"Between Sunset and Darkness"
Author's e-mail: firstname.lastname@example.org
beings randomly moving … this is the way the world ends.
Beta: None, but a
tip o’ the ol’ space helmet to “Zeke” at TrekBBS and Five Minute Voyager.
Disclaimer: Star Trek and Enterprise are copyrighted
by Paramount. No copyright infringement is intended or should be inferred. No
money was made from the writing or posting of any content on this site.
Note from Li: Even though this fantastically written story contains only
one scene with Trip and Malcolm, I liked it so much I decided to post it. Please
read it; you won't be disappointed.
When we heard that the Human's world had been destroyed they began to
spinning the prayer wheels all over the planet. Spontaneous parties erupted.
Fion, my crèche mate, came to the house and yelled up to my mate from the
ground. I had been dancing for joy with little Alvina in my arms up in the third
level below the tallest branches. She clung to my fur as I hurried down and
nuzzled Fion in greeting.
"Isn't it wonderful?" he said, his eyes shining. He took my face in his hands
and smoothed the fur out over my cheeks. Then he reached for Alvina, who mewled
with delight. "Let me see this beautiful child," Fion crowed. "Alvina, Alvina,
the most beautiful Arboreal child. You are safe, safe, safe!" And we all laughed
for the sheer joy of it.
Later the communication casts had footage of the destruction. I should not
have watched it. The grinning and posturing of the Primates and the Reptilians
made it worse. At first I was angry that the Weapon development engineering we
Arboreals had performed was not mentioned, but then watching the long-range
views of the green and blue world boiling and flying apart, I felt ashamed. The
Human's planet had a very large dead Moon, almost a binary system. At night they
must have seen it, like a companion, a crèche mate, circling with them around
their sun. I had not known anything about the Human world. I had been glad to
know their home and almost all of them were destroyed, and I had known nothing
We had all felt, we Arboreals, that there had been a rush to accept the
information the Primates and Reptilians had brought us. The physics of the time
traveling messages was not something I had understood. I was only a student of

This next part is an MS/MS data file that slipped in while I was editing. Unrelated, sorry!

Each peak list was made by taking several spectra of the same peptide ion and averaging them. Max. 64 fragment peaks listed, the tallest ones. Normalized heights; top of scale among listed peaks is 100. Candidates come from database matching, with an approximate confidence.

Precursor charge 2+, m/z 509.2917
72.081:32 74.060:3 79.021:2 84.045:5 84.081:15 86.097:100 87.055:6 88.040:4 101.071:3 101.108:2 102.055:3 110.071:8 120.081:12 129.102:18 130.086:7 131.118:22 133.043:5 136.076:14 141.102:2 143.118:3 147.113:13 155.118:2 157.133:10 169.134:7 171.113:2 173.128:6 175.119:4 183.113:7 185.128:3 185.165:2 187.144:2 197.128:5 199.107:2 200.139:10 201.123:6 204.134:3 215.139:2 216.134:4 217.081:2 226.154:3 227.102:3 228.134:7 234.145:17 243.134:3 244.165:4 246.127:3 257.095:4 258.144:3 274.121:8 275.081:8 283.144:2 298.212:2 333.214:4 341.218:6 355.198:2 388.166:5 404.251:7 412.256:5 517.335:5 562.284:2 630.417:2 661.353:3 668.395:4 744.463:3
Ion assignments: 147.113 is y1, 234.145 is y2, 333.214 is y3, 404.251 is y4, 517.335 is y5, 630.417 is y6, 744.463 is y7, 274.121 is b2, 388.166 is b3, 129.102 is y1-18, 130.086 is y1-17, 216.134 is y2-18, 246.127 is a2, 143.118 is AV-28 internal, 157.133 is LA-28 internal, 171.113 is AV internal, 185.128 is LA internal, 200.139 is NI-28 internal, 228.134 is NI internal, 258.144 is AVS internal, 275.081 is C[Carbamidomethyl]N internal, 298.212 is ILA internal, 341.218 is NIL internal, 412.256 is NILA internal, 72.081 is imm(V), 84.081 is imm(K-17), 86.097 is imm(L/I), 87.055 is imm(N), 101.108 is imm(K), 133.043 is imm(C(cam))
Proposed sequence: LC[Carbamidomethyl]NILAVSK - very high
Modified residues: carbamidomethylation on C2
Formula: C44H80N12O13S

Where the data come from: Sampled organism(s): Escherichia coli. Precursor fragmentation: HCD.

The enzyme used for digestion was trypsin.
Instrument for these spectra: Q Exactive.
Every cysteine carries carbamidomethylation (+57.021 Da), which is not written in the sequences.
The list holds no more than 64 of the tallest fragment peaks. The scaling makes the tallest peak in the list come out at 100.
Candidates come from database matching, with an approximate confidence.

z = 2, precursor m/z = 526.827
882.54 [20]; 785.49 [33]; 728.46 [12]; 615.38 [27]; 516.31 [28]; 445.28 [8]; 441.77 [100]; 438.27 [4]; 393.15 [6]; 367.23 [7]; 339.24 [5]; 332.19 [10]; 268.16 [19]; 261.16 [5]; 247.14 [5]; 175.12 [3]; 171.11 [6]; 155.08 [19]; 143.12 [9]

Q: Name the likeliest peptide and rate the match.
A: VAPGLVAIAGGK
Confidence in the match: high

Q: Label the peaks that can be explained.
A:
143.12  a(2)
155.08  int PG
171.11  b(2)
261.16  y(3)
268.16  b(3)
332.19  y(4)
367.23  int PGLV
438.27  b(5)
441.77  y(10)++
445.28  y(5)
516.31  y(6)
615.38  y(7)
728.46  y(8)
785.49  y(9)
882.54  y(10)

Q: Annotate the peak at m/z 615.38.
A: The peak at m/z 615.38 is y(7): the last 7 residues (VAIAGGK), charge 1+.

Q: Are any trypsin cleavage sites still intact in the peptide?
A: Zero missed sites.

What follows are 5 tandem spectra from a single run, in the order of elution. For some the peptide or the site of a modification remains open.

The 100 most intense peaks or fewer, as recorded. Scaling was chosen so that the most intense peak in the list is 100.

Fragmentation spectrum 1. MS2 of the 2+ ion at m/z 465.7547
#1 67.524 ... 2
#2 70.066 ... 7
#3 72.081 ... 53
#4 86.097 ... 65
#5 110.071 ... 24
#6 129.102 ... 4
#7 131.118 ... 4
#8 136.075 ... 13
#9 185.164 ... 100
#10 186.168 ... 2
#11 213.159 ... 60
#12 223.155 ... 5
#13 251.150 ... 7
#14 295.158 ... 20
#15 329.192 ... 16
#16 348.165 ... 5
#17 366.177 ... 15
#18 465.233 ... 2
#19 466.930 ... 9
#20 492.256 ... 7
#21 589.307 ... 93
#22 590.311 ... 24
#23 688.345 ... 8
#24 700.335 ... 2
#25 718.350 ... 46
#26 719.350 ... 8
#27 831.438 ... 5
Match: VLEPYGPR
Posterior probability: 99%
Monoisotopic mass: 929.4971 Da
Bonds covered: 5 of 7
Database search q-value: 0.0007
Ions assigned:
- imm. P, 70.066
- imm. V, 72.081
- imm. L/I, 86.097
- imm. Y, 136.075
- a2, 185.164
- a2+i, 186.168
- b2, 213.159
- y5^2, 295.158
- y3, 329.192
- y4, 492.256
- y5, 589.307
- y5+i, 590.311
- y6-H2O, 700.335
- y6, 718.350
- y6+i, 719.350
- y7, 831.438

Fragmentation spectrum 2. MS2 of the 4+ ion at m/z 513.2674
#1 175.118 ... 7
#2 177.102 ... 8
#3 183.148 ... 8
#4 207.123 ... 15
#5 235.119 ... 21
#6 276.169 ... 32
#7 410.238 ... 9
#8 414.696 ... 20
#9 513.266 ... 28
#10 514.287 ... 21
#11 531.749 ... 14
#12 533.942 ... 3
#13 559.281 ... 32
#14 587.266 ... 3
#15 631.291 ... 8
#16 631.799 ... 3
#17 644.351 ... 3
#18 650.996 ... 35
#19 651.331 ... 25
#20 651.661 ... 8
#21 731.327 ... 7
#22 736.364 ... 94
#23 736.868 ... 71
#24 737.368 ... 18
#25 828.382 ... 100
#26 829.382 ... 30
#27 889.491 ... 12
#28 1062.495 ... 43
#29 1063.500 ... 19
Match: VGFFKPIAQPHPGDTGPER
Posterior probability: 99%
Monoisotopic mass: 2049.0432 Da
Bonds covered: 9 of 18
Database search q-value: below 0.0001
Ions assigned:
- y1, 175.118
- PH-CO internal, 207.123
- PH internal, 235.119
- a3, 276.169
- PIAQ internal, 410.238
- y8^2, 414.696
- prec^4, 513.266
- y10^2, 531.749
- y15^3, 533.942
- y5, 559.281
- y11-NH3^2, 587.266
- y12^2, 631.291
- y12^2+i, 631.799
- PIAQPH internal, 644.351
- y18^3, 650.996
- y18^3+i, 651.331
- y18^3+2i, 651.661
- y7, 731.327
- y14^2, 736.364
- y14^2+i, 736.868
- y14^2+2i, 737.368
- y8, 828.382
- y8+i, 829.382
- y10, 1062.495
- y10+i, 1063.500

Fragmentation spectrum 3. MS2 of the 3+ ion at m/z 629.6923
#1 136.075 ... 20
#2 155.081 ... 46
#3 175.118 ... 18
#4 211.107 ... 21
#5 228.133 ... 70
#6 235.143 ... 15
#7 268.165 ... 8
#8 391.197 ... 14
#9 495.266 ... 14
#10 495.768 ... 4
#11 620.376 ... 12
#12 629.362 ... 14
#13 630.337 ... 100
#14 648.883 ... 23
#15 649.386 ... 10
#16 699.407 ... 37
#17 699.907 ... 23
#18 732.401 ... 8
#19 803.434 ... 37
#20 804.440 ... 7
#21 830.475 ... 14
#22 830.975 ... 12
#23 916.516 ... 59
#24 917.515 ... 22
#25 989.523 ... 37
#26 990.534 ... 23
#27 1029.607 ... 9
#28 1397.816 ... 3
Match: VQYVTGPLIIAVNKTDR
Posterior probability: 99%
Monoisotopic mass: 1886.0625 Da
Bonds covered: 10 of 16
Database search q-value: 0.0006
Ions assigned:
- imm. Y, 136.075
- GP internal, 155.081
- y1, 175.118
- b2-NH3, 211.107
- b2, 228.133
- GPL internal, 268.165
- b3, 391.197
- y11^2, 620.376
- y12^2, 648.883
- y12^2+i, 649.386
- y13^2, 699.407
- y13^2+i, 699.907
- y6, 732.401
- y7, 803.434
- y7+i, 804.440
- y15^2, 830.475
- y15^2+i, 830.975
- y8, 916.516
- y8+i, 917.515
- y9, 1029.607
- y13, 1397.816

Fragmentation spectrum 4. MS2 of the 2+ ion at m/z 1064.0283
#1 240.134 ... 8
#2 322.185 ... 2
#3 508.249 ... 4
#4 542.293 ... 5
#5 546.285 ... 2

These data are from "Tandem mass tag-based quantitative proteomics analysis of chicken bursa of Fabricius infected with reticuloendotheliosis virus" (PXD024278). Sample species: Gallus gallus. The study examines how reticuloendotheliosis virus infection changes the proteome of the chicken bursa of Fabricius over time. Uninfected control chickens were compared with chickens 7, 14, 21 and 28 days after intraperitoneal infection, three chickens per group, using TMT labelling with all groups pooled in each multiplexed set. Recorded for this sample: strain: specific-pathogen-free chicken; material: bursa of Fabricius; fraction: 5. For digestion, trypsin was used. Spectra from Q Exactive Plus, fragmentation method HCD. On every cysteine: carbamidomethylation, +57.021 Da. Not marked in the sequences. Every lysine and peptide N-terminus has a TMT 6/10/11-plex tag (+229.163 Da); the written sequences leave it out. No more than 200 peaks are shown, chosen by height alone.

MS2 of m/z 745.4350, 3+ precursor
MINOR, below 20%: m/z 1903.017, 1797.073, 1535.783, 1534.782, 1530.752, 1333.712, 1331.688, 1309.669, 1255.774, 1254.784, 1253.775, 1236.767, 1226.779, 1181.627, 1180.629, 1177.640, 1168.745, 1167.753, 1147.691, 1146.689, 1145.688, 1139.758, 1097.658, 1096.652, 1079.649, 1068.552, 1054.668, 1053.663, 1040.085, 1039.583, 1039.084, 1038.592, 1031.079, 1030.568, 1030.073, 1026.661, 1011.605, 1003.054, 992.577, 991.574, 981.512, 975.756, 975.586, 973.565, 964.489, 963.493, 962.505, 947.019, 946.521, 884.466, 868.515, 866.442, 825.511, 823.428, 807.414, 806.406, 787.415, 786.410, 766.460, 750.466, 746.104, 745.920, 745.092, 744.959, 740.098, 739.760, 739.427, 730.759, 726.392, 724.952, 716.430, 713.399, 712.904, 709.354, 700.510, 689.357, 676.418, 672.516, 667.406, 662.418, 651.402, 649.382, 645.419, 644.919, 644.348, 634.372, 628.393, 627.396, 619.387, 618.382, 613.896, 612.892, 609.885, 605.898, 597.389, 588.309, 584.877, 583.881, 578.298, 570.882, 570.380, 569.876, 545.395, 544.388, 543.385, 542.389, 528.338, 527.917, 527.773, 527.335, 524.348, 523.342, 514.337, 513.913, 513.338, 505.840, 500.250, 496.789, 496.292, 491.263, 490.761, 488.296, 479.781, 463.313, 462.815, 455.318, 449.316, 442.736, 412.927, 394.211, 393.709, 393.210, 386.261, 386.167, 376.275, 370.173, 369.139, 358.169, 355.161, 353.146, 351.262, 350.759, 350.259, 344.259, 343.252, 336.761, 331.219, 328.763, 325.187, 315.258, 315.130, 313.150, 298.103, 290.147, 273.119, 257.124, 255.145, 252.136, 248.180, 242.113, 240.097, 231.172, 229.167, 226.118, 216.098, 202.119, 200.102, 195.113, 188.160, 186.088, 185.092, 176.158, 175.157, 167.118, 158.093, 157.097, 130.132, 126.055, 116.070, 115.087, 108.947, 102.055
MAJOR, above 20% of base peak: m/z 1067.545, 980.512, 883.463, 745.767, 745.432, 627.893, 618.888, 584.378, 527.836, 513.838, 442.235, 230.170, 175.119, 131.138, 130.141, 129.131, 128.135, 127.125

engineering, and very practical engineering at that, enclosures, and fasteners,
and batteries and field generators. The Primates specialized in theoretical
sciences. They all seemed devious to me. Too smart in a way; too able to bend
reasoning and rationalize. And now we had accepted and gone along with them.
They said billions of beings had lived on that planet.
I left Fion and Bobt at the viewer and climbed outside and clutched the
branches, looking at the stars shining through the leaves. I could hear the
happy sounds of our neighbors. Gathering in their homes, the quiet laughter, and
the relief of the saved.
Fion climbed out with me. "Bobt has had a bit too much to drink; I think he
is feeling amorous for you. I should leave soon." He cocked his head and tried
to get a better view of me in the darkness. "Now wait," Fion said, "You are
upset. What's wrong, my heart?"
"Oh, Fion," I said quietly. "It is wrong to be this happy to see them
destroyed. Even the Primates love their children. Surely these aliens are the
same. How many watched as their little children, like Alvina, died?"
"Shhh," he quieted me and wrapped his long arms around me. "We had to do
this. But we are safe now. It's over now."
It was not over. As the years went by the Primates, the Reptilians, and the
Insectoids were determined to hunt down the Human Colony planets and destroy
them as well. We argued against it, the Aquatics with us. Eventually, their
superior numbers, and aggression, and haste, made us once again unwilling
Fion and I had completed our training. We had a nice little business. Stasis
containers, storage units, for shipboard and planetary uses. Made to meet
specialty uses. We were the leaders in our field. I had made Bobt happy in our
home, and there was another baby. Alvina was in the crèche, quite the young
heart taker, a sharp mind, but also lovely, plump with golden fur.
When we were contacted and required to outfit a small scout ship with stasis
containers and go with the fleet into the Human Sectors, I had refused at first.
"This is insane," I told Fion. "Track the aliens down in tiny groups?"
"They still have their flagship," Fion said, "The Primates say -"
"The Primates say, the Primates say! The aliens are Primates themselves. Why
are we following the Primates? Dirty little monkeys, led around by their
genitals. We ought to have nothing to do with this." I was so angry. "Travel to
the galaxy's end! They can't make us do this," I said hotly.
Fion said bitterly, "They can't if we are willing to have our business
confiscated. Our mates or parents censured. Your child removed from the crèche."
And of course that did it.
The Human colony world was in an orbit closer toward the star. The battle was
ranging in the outer reaches. When we defeated their ships our fleet would
attack the planet with another, newer version of the Weapon. There would be no
remains, so we were forced to do our dirty work as the battle ranged around
The-Left-Defender-Of-The-Long-Tunnel is enraged. She pilots the little ship
between the attacking Reptilian battleships and the vessels of the Humans. "Not
the dead ones! I am better than this! Oh, disgrace, disgrace to pick up dead
We had never understood exactly why the Warrior should be out like this,
alone, so far from the Hive, without other Insectoids. I had always thought they
traveled in groups. But Left Defender is a strange one. Fion had speculated that
she might have been exiled for some crime. She might be mentally unhinged. And
that seems possible. The translator never seems quite right when she is
speaking. The only thing that is clear about her is that she is angry.
I am angry too. I have been angry for months. Fion and I had come close to
again refusing the command. We were willing to lose everything when we had